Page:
Five Questions (Part 2 of 5): Caleb Masland

This is part 2 of a  special Five Questions interview with someone I admire greatly.  Caleb Masland is, by all accounts, an incredible running coach and one hell of a runner. His story is one that speaks to runners at all levels.  His ability to recover from knee injury to full strength and speed (1:10 half marathon and 2:30 marathon!) is inspiring. And I hope to one day follow in his coaching footsteps.  (Click his name above for his full bio.)  You should follow him on facebook and twitter.  You can find him on Instagram at Caleb Masland, as well as follow posts on Twitter and Instagram by members of  his team with the hashtag #TeamWickedBonkproof.  He publishes a daily coaching tip that I often include in my five links for the day.  He is a connection well worth making.

I’ll be 47 in April.  So I am well into what we would call “Masters” running.  So as I age, even though I am fitter than I’ve ever been, and eat healthier than ever, I must remain cognizant of the changes in my body as I train for marathons and beyond.  What I did with Caleb is ask him a series of questions about the masters runner.  How does one coach a masters runner?  What changes should masters runners expect?  And so on.  Since these are lengthy, I decided to post one Q&A each day this week.  I hope you enjoy. Many thanks to Caleb for doing this.

2) Ok, so given the answer to question 1, how do you help a masters runner set their goals.  Most of us have BQ on the mind, or have attempted several times.  Is the BQ goal for masters a ladder process of slowly increasing speed to reach the goal, or something else.  How do you approach goal-setting?  Multi-year perspective? (I say multi-year since I have learned to approach marathons as part of along term running life, not mutually exclusive events.)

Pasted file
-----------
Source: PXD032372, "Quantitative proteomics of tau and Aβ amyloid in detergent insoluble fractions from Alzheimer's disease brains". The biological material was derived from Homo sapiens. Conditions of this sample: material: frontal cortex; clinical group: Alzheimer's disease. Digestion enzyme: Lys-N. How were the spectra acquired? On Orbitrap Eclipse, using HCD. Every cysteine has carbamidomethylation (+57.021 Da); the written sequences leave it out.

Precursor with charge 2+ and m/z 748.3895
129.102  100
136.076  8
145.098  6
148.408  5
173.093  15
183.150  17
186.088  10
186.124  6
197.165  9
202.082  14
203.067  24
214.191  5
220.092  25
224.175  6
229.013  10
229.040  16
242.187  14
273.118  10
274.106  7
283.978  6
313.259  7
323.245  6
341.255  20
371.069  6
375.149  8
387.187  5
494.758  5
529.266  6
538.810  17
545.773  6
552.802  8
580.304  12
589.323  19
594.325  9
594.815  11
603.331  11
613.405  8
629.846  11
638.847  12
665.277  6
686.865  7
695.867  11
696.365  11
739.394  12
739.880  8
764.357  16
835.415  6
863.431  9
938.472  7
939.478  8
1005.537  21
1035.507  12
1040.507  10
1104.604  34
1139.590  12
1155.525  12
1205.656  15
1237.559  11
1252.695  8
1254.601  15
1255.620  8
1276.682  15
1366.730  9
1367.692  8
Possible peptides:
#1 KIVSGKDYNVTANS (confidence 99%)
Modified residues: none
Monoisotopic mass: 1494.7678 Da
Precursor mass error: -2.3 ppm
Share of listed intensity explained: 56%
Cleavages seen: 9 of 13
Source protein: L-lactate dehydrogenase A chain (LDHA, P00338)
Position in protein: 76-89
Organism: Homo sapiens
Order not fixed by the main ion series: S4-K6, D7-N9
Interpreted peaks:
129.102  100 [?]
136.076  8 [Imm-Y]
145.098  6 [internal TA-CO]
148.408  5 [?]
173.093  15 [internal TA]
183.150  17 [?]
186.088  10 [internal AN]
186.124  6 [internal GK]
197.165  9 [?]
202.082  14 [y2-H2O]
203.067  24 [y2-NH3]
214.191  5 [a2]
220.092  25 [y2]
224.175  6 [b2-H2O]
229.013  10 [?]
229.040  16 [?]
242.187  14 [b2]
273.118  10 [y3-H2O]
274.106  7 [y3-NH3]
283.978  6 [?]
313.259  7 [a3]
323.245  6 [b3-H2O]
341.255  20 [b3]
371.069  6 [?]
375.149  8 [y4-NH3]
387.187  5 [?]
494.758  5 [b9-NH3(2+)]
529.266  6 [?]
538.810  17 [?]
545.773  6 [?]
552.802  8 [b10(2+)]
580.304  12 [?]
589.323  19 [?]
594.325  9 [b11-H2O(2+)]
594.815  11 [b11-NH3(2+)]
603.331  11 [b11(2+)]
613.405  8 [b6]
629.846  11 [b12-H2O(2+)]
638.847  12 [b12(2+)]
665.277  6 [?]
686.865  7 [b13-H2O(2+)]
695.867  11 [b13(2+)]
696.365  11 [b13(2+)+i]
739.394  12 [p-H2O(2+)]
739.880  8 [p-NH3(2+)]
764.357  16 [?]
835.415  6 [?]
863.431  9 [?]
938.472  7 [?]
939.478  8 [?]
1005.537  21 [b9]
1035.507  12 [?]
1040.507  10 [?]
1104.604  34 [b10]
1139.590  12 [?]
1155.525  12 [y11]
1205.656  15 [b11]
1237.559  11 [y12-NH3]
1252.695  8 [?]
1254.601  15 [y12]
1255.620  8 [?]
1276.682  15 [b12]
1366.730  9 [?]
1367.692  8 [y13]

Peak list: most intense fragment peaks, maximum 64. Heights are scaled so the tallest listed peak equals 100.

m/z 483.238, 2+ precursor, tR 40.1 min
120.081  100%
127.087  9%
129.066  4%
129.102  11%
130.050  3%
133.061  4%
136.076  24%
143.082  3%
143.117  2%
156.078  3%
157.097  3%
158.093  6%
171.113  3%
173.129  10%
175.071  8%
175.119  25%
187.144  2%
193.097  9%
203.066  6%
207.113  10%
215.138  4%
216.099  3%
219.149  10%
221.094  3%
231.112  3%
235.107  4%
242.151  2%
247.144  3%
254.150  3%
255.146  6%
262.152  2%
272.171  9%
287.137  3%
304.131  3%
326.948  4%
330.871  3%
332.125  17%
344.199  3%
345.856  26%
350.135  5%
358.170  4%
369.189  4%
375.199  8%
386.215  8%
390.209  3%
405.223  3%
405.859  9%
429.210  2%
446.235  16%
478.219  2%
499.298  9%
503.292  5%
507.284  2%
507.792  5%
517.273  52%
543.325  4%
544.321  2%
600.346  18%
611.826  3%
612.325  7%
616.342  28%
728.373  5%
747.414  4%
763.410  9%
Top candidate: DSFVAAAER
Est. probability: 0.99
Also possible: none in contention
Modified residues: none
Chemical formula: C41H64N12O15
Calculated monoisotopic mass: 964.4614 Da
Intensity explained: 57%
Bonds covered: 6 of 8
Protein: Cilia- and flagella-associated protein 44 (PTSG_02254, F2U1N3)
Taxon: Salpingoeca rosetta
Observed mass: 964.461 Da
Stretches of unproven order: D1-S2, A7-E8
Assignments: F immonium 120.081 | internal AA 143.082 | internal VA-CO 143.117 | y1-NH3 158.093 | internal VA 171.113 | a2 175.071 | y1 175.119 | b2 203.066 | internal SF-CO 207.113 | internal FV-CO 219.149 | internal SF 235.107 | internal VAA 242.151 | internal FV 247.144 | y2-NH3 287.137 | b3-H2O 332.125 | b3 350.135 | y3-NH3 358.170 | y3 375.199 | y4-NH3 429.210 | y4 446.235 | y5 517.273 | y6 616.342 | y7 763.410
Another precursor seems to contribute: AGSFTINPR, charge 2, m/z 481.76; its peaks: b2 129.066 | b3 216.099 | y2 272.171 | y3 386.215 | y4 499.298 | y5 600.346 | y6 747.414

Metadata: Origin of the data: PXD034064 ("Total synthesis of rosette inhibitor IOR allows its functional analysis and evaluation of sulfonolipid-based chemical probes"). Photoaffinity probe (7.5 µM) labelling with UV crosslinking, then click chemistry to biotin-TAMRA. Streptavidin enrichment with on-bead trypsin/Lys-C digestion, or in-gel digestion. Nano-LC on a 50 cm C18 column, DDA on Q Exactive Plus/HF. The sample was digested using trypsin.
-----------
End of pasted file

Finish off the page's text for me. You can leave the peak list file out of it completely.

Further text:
For masters runners, goal setting doesn’t need to be any different than for other runners. In all cases, the goal-setting approach should be an open discussion between the athlete and the coach. I always tell my runners (of all ages and ability levels) that I’m not here to tell them what they can and cannot accomplish, I am here to provide the best possible training approach to meet the goals they set. In many cases, I might say, “This goal is attainable, but not in the timeframe you want…” This just means that we have to make a longer-term plan so that the training program has ample time to prepare the runner for the race where they will attempt to meet that goal. Goal-setting is a multi-step process, as I go into in detail with the following post:

Boston Qualifying is a very fair process, and it even favors masters runners above youngsters in a lot of cases. Based on common age-grade calculations, it’s relatively easier for a 45-50 year old individual to qualify than it is for a 25-29 year old. A masters career is also a great time to try ultras, as the endurance and patience they require tend to be strengths of masters runners as compared to younger runners. There are plenty of things to be accomplished as a masters runner…and just as with younger runners the goal setting simply needs to take time available and current abilities into account.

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